Eddie “Spam” was a bum who, like so many other drifters, vagrants, vagabonds and other oddballs and characters,  just showed up in the Gate Six parking lot.  This guy looked like a Hollywood caricature of a tramp with his dirty, rumpled fedora, long overcoat, and shoes with the soles flopping around like huge tongues.  His long white hair and scraggly beard suggested a sourdough forty-niner or a burnt-out Santa Claus, but his rheumy, bloodshot eyes said only, drunk. It was Spider who gave Eddie the name “Spam.”  Spider, a part-time Grateful Dead groupie, had rather strange and limited taste in food.  Whenever he’d come through the parking with a grocery bag, it contained Sara Lee cheesecake, and bacon or Spam.  It became a ritual.  “What’s in the bag, Spider?” “Cheesecake and Spam,” or, “Bacon and cheesecake.”  That’s what he ate.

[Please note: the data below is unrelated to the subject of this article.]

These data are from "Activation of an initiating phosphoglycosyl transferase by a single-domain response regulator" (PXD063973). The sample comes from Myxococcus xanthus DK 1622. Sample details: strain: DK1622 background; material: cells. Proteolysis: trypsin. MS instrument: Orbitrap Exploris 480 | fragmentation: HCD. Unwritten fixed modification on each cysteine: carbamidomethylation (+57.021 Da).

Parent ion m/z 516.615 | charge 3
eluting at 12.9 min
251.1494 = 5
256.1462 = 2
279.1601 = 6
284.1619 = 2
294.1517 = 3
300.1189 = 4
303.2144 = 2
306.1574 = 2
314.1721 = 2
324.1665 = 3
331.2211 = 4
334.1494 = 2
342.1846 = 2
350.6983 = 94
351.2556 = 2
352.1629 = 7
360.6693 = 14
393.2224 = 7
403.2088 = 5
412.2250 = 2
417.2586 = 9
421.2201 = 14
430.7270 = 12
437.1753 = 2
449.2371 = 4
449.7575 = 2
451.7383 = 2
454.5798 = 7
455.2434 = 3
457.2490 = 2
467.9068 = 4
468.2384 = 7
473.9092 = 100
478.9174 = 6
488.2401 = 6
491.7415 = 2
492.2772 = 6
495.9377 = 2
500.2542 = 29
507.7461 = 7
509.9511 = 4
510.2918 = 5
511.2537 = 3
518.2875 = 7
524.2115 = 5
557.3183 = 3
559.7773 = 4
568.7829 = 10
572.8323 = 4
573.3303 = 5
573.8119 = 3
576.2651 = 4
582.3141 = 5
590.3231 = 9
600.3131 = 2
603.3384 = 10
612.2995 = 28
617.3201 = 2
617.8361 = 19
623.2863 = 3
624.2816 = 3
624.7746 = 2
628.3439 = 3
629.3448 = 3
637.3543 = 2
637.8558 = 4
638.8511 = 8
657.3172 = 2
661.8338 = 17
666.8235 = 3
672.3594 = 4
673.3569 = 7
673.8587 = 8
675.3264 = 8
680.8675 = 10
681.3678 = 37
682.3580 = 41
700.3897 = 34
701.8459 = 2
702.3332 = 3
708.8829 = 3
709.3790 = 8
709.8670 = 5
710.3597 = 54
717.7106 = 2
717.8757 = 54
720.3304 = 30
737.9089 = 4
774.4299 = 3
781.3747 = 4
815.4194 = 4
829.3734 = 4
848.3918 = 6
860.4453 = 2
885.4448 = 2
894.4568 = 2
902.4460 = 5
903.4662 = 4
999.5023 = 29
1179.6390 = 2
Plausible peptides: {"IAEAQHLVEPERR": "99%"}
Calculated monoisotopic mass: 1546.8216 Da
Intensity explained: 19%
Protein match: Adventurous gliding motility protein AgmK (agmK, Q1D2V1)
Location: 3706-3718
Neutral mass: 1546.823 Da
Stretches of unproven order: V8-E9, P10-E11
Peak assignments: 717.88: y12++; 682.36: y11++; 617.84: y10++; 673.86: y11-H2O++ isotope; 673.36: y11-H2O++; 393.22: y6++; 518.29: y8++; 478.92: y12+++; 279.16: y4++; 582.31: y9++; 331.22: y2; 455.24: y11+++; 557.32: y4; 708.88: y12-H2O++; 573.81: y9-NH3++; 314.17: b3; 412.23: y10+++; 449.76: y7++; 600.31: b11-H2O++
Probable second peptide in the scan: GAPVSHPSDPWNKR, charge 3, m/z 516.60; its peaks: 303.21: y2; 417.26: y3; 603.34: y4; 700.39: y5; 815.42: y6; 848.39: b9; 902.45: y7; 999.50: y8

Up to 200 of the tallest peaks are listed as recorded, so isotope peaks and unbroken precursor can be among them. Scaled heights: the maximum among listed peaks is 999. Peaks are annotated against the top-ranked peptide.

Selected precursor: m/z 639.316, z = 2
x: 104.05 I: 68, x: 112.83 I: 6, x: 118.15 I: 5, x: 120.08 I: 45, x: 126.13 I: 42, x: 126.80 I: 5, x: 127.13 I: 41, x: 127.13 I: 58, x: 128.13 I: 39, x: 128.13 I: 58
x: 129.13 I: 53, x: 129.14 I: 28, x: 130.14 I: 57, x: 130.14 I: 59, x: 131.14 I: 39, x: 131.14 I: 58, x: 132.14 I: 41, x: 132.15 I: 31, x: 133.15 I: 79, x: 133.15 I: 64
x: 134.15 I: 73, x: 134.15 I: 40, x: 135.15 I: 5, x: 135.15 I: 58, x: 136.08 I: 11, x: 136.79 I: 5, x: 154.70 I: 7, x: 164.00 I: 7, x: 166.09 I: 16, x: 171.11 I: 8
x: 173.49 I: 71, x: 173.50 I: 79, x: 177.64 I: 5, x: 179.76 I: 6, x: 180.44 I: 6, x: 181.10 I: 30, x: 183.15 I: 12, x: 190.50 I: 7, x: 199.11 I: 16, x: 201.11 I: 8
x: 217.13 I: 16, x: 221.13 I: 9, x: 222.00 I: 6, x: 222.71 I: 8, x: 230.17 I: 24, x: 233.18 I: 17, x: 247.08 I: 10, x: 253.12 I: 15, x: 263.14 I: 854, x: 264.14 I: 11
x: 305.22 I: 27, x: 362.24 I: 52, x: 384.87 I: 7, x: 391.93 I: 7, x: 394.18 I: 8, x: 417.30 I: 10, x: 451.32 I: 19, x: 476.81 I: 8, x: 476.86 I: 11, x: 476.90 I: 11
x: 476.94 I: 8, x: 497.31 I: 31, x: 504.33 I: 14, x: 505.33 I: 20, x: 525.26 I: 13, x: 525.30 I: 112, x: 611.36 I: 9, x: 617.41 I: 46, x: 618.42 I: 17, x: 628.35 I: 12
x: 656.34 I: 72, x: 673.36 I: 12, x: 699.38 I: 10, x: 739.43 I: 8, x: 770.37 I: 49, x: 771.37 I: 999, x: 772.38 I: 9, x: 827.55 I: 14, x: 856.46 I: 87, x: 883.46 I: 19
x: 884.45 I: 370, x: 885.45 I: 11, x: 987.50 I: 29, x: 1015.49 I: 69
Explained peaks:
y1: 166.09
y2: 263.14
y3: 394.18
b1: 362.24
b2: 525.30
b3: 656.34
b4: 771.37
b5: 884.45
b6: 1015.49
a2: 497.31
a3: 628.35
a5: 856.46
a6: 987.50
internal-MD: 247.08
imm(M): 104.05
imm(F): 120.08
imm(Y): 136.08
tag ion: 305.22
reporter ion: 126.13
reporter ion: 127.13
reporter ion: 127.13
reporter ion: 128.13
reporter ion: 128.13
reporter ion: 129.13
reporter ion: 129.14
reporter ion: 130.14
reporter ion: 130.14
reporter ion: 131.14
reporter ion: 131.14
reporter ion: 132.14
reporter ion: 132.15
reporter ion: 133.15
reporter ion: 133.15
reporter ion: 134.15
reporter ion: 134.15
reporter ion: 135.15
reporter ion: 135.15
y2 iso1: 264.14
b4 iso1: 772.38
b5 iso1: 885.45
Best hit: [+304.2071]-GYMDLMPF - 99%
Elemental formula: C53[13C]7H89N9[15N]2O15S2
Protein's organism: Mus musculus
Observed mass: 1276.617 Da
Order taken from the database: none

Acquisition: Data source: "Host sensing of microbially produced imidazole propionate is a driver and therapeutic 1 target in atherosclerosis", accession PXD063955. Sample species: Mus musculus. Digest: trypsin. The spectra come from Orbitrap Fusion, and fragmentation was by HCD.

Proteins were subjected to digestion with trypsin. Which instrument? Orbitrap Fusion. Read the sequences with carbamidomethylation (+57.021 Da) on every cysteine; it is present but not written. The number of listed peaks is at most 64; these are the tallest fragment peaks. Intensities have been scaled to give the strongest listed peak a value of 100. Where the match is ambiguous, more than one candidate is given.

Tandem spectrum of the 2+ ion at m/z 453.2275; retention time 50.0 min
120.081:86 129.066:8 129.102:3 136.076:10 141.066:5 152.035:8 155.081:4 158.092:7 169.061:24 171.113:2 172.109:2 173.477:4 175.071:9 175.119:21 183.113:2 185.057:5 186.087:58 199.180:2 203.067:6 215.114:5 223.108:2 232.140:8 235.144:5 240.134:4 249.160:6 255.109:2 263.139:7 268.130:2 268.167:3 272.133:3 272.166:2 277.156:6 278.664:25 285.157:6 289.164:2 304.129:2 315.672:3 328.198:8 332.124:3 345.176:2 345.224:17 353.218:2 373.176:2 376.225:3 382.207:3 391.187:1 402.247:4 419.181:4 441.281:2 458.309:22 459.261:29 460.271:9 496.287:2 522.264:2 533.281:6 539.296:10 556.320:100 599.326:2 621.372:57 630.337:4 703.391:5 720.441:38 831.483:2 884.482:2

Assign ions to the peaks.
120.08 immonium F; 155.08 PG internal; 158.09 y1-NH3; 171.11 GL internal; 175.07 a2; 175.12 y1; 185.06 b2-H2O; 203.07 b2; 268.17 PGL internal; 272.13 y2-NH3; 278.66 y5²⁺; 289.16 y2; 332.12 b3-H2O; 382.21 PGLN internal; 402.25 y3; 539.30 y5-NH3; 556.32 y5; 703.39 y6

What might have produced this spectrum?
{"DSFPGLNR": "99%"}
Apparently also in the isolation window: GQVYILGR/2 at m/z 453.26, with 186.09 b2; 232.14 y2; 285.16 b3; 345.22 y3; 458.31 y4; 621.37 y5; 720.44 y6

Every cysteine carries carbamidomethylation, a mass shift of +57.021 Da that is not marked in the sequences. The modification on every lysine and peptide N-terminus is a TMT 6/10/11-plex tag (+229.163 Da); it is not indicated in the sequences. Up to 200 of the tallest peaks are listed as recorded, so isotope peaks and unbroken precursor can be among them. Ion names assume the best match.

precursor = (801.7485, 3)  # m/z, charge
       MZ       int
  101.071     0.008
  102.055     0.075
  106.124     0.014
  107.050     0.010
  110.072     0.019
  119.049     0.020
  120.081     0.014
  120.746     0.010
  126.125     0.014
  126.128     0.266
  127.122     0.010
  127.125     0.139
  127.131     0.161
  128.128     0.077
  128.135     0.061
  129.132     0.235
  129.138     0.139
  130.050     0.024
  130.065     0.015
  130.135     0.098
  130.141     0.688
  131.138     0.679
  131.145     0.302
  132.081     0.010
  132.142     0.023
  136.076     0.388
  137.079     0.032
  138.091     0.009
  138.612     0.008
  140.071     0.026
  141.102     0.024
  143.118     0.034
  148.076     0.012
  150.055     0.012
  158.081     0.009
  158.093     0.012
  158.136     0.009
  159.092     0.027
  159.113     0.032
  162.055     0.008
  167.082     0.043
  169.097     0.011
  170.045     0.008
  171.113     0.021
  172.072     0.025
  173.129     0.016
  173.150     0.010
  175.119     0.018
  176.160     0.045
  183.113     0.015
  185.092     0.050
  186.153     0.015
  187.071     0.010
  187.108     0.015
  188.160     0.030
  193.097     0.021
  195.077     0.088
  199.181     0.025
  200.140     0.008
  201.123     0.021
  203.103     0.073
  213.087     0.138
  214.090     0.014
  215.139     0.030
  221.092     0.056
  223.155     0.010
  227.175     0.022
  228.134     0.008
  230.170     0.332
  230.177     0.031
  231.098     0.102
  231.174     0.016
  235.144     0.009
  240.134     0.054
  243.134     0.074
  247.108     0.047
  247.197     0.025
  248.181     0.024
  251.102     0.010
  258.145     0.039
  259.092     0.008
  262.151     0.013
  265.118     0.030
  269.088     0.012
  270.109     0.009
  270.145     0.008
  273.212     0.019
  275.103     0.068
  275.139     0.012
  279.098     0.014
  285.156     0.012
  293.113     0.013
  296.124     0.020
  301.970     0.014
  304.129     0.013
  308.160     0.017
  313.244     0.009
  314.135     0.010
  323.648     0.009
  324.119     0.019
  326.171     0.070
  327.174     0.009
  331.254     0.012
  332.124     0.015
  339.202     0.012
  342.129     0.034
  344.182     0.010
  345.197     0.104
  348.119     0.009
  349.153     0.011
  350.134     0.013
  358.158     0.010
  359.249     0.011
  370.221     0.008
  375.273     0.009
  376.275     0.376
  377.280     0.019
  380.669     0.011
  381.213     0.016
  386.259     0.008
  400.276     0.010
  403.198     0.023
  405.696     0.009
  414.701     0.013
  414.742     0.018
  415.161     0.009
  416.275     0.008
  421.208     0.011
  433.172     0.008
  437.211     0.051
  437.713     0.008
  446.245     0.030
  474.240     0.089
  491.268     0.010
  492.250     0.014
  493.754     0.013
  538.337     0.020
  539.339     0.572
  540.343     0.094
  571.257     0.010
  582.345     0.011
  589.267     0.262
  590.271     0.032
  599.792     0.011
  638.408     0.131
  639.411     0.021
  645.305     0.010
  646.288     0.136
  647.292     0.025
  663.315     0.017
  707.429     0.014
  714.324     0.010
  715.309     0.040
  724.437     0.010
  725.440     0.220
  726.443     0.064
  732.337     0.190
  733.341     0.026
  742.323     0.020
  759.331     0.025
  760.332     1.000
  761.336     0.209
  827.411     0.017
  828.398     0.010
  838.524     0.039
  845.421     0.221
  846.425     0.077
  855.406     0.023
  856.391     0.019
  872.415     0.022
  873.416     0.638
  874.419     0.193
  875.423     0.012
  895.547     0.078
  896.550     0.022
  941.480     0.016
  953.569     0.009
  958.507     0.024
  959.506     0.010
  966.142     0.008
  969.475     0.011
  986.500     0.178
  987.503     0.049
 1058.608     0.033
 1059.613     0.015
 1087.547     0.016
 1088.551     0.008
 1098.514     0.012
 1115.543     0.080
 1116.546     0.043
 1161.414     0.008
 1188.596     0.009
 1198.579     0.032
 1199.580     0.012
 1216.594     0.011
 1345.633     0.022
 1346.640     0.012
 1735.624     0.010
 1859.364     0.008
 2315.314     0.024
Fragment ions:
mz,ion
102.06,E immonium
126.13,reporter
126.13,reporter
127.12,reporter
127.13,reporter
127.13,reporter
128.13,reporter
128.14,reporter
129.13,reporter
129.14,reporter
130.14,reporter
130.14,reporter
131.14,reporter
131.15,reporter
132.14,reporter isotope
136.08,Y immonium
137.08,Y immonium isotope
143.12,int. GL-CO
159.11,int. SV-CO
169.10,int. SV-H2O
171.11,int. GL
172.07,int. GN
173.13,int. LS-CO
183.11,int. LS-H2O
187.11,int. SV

Eddie the tramp, naturally, was broke.  He was always bumming money for a drink.  He usually ate out of dumpsters, but booze was more important.  Once in a while someone would get a bottle of whiskey or a six-pack and drink it with Eddie.  Thus it came out that he had been an accountant, had held a good job for a long time.  “I used to have money but I drink’d it all up,” he would say.
One night at the bum fire, Eddie was in good spirits, as a few people had given him drinks.  Spider was there, and I asked if he really ate nothing but bacon, cheesecake and Spam.  Sensing an opportunity to create an aura of mystery around himself, he said, “Well, I like those things.” He wasn’t going to commit himself,
“I mean, do you eat them by themselves, or do you combine them?  Bacon or Spam and then cheesecake for dessert, or bacon and Spam, and cheesecake later?”
“Actually,” he replied, “Bacon and cheesecake go quite well together.”
“What about Spam and cheesecake?”
At this point, Eddie the tramp couldn’t contain himself any longer.  He limped up to the fire next to Spider and repeated, “Spam and cheesecake!”
“Well, what about bacon and cheesecake?” retorted Spider.
“You could have a sandwich,” I offered, “A slice of Spam between two pieces of cheesecake.”